The 17-year-old Italian golf prodigy Matteo Manassero will have his eyes on Europe's Ryder Cup team when he plays in Abu Dhabi this week.
Matteo Manassero out to impress Europe's new Ryder Cup captain
ABU DHABI // Matteo Manassero is determined to catch the eye of the new European Ryder Cup captain when he plays in Abu Dhabi over the next few days.
The identity of man who is to succeed Colin Montgomerie is due to be announced today - it is expected to be Jose Marie Olazabal - and Manassero is keen to make an early impression. One of the career goals of the 17-year-old Italian is to play in the transatlantic challenge, possibly as early as next year when the Europeans defend the trophy.
"The Ryder Cup is more like a dream than an expectation at the moment," said Manassero. "It seems so early for me but if I keep improving the way I have so far I will have a chance.
"I had a great week at Celtic Manor [in Wales] in October supporting the Molinari brothers [his fellow Italians] and the rest of the European team in the Ryder Cup and it would be wonderful if another young Italian prospect could give me the same level of support at a future Ryder Cup."
Manassero has two other immediate goals: to win another tournament fairly soon and to get into the world's top 50 - goals he will begin pursuing in the Abu Dhabi HSBC Championship which begins on Thursday at the National Course.
The teenager, who turned professional in May last year less than a month after his 17th birthday, is upbeat about his prospects, having impressed here on his debut as an amateur 12 months ago.
"It was an achievement for me to make the cut last year," he said.
"I had played in the British Open as an amateur and then to come to Abu Dhabi and qualify for the final two rounds was so exciting."
He believes the National Course, which will stage the event for the sixth time, suits his style of play.
"I like the venue," he said. "It is a course where you need to play well and be straight off the tee. It is quite different from Emirates [home of the Dubai Desert Classic].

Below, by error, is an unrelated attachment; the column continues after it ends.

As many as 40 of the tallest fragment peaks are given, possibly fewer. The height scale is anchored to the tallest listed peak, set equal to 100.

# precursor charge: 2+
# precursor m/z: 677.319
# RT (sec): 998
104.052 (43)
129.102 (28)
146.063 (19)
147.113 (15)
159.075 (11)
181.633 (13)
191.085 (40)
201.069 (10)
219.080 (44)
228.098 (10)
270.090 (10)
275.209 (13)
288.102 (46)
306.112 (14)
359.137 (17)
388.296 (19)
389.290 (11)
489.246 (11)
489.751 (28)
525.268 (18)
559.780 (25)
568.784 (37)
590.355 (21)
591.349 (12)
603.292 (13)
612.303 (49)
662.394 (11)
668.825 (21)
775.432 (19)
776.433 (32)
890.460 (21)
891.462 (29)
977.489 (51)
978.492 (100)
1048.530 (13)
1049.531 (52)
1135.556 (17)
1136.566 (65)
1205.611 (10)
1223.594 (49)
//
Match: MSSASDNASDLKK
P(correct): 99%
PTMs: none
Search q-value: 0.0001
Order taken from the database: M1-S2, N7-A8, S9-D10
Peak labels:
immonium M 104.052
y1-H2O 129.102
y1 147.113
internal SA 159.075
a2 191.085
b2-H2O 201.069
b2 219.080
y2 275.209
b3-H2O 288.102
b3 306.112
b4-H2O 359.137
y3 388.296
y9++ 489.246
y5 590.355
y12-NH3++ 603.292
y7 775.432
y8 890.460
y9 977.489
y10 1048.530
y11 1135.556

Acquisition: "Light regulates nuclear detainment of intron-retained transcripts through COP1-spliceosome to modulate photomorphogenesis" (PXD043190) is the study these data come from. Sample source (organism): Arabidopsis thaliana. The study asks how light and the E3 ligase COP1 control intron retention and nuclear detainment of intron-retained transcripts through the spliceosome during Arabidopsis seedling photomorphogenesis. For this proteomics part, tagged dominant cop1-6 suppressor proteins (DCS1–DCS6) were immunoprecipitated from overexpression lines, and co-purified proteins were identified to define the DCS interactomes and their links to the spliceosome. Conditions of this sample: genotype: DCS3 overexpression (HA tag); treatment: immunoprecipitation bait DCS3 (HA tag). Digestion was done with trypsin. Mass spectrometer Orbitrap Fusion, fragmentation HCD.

"Both tournaments are comparable but the courses are different. Emirates can be quite tricky but the National Course you can see in front of you and that always appeals to me."
Manassero will stay in the UAE for Monday's Saadiyat Beach Challenge before leaving for the inaugural tour event in Bahrain. He will then return to play in next month's Dubai Desert Classic.
"This is the start of my second year and I just hope it turns out to be anything like 2010 which was a fantastic year for me," he said. "I just didn't want it to end."
And the Italian sees no reason why he cannot surpass a campaign which saw him become the youngest player to make the halfway cut in the US Masters in his final event as an amateur in April.
But he confessed he had feared that his introduction to professional golf might have turned out to be as frustrating as that of Justin Rose. The Englishman shot to prominence at the British Open in 1998 when, as a 17-year-old amateur, he finished tied for fourth place. He turned professional the following week, but missed 21 consecutive cuts at the start of his life in the paid ranks
So, it was to his great relief that Manassero recorded a first European Tour victory - the Castello Masters in Spain - towards the end of his rookie year. Not only did that triumph in Valencia herald his arrival as a serious contender on the professional circuit, it also secured him a two-year exemption into all tour events.
"That was most important to me," Manassero said. "You never know how it's going to work out when you turn pro.
"Justin had a really hard time when he left the amateur ranks. I'm so glad that I've been able to make my mark so soon and get this level of security for the next two years.
"At the beginning of a golf career it is very tough and even the greatest players have struggled a lot in their early days so I am so pleased to have captured my first title so early in my career."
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